At Kali, we always joke that we’re the first to know that one of our Kali Girls is pregnant, because as it turns out one of the first things on your to-do list when that pregnancy test shows up positive is to put your account on hold.
When you find out you’re pregnant, a thousand questions instantly run through your mind. Is it a boy or girl? Will they have my high cheekbones? Will he or she become a professional athlete that supports me well into my seventies? It seems like there is no end to the different emotions that run through you, and you can’t help wondering what the future will hold. Sometimes we may feel silly not knowing the answer to the simplest of questions, like will I have a menstrual cycle while I’m pregnant? Don’t be overwhelmed by all of the things you don’t know about pregnancy. Here’s some information to help explain what is happening in your body.
The Menstrual Cycle Explained
When a woman is not pregnant, the body goes through a menstruation cycle every month. During the first half of the cycle, levels of estrogen in the body rise. Estrogen is a hormone that has several purposes. It helps keep bones strong as women age, and it also helps to thicken the lining of the uterus to prepare for a possible pregnancy. While the lining is thickening, an egg in one of the ovaries starts to mature and around day 14 is released to travel into the uterus.
Hormone levels then increase to prepare the body for the possibility of a pregnancy. If the egg becomes fertilized by sperm, and attaches to the lining of the uterus, a woman become pregnant. If the egg is not fertilized, it will dissolve and break down. The lining of the uterus will break down also, and will be shed out through a normal menstrual period.
Will I Have Periods While I’m Pregnant?
So when you are pregnant will you have menstrual periods? The answer is no, because when you’re pregnant, the lining that makes up menstrual periods is still in use inside your uterus, nourishing the growing embryo. When pregnant, there should never be any kind of vaginal bleeding. If you are pregnant and you start bleeding, you should consult a medical professional immediately, as this could be a sign of a miscarriage or other problem.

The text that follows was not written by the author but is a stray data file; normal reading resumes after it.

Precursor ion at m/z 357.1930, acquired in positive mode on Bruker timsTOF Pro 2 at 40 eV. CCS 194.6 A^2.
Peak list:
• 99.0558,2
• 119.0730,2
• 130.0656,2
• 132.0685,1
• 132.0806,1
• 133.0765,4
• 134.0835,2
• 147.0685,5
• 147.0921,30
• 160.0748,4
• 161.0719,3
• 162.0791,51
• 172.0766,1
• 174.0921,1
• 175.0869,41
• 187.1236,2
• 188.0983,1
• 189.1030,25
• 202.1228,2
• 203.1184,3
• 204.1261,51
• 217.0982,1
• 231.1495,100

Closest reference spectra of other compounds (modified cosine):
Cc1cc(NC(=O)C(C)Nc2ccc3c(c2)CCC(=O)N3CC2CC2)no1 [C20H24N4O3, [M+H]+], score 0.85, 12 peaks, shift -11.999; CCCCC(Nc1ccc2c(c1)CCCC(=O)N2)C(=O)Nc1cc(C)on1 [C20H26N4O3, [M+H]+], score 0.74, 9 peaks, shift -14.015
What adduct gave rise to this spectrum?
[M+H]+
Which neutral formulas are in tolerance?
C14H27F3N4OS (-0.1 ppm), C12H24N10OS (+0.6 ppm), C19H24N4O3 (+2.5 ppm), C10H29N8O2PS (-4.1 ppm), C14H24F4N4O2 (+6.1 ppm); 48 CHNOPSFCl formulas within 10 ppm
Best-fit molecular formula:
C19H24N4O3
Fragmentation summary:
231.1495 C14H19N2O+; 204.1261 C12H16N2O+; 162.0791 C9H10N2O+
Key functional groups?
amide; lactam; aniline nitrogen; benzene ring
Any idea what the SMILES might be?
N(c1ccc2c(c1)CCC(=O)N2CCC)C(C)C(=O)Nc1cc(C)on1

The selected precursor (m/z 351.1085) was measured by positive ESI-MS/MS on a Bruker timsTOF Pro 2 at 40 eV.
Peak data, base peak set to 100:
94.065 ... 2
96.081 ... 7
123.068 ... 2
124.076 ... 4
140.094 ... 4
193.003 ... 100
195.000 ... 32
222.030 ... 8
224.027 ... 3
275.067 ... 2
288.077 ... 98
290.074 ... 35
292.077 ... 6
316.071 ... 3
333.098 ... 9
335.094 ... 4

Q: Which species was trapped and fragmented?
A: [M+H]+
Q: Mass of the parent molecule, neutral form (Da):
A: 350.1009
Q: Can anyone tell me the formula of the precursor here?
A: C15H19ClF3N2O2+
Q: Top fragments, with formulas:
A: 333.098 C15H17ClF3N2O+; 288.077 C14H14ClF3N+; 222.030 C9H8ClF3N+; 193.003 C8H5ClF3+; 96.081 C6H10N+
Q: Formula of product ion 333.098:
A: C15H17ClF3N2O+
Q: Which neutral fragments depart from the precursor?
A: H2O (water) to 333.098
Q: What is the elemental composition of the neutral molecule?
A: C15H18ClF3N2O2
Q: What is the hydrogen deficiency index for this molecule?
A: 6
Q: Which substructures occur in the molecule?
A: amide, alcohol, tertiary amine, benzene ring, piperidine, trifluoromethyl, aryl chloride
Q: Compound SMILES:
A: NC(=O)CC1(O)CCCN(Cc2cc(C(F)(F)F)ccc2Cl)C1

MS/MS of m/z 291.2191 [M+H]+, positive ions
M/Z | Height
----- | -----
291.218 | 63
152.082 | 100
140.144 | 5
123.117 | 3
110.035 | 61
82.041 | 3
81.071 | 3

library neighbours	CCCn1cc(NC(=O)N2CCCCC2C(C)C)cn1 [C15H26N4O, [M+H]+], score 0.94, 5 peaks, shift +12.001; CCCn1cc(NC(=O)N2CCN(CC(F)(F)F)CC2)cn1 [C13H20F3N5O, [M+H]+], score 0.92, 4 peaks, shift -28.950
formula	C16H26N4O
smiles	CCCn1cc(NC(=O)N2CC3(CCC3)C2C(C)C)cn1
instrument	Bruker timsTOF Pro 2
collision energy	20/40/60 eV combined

A miscarriage is a failed pregnancy that has been ended by the body because something was not developing properly. Most miscarriages are resolved on their own, but complications can occur if any tissue is left in the body. Contact your doctor if you have any pain or heavy cramping. For all women pregnant hygiene is important. Never use tampons if you think you might be having a miscarriage.
After the birth of your baby, your body may not menstruate for several months, depending on the individual. Some people start menstruating shortly after birth, while others don’t experience any bleeding for six months to a year after birth. For some people, nursing the baby helps delay menstruation, but this does not happen with everyone. Your menstrual cycle will come back when your body is ready.
First time pregnancies can be completely overwhelming, so try not to get stressed out by all the questions that you have. And trust us, stay off the Internet (In fact, stop reading this RIGHT NOW). Follow your instincts and listen to your body, and odds are you will have a healthy pregnancy and a beautiful baby.